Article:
Tag Archives: sniffer

httpry: Pry into your traffic

Network traffic analysis is a bit over my head, and since I generally only have single-user machines in the house, there’s no mystery about who accessed what site. For a better look at the innards though, httpry is a useful logging tool.

2014-09-12-6m47421-httpry-01 2014-09-12-6m47421-httpry-02

On the left, the tool at work; on the right, the fruits of its labor. As you can see, the log is mostly a plain-text dump of transactions, with relevant addresses and commands. In that sense, httpry is really just making a note of all the background noise that makes up your network traffic.

The home page for httpry says it’s not intended as an analytic tool, but it would be possible to perform some rudimentary filtering and screening with httpry, as you might guess from its options. There are also flags for specialized network settings, and for the daemon mode that httpry supports.

If you’re better attuned to network analysis than I, you’ll probably see some value in httpry, if only as a lightweight traffic logging tool. It can serve as the foundation for a more careful inspection, or just as a casual reminder that every interaction leaves a footprint or two. 😉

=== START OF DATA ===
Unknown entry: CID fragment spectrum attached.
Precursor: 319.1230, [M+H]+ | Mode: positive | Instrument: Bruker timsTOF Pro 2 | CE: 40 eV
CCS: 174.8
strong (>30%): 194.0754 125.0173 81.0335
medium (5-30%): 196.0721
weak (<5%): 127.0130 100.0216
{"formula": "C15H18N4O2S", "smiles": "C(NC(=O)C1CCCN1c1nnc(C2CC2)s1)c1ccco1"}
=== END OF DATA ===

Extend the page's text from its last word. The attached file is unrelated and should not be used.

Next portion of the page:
hunt: The god of doorways

I am behind the power curve now, because of some frightening technical issues that cropped up in the past 24 hours or so.

Nothing network related (this time); instead, one of my external drives I use for a data archive (think: family photos and scanned documents) began spitting out errors.

It was suspect for at least a few days beforehand, with slow transfers and suspicious behavior. Luckily I copied everything off there — in the conventional manner, with no error messages — before some 20- to 30-hour tests.

It’s disappointing mostly because I bought that drive only a little more than a year ago, and anticipated it lasting much, much longer.

Rather than rant against the state of affairs in the hard drive industry, I’ll show you hunt.


That’s what hunt looks like if you don’t invoke superuser privileges. Something roguelike, multiplayer, with vi-ish movement and a text-based display.

Here’s what it looks like if you can rank yourself among those with godlike powers.


Not a game, at all. Now we’re into specific network security functions, and as you can see from the menu options, they don’t mince words. Depending on the level of mischief you intend, hunt puts you in the driver’s seat.

I won’t pretend I know much about those things, mostly because I don’t know much about those things. All pretension aside, you’ll need to look elsewhere for a tutorial. I’m clueless.

On the other hand, I give hunt an extra point for — depending on your perspective — including a nontrivial roguelike as a time-waster … or as a distraction for the masses, keeping them ignorant and pacified.

Screenshots are Debian; the AUR version wouldn’t build for me. Plus one for the red swirly team. 😉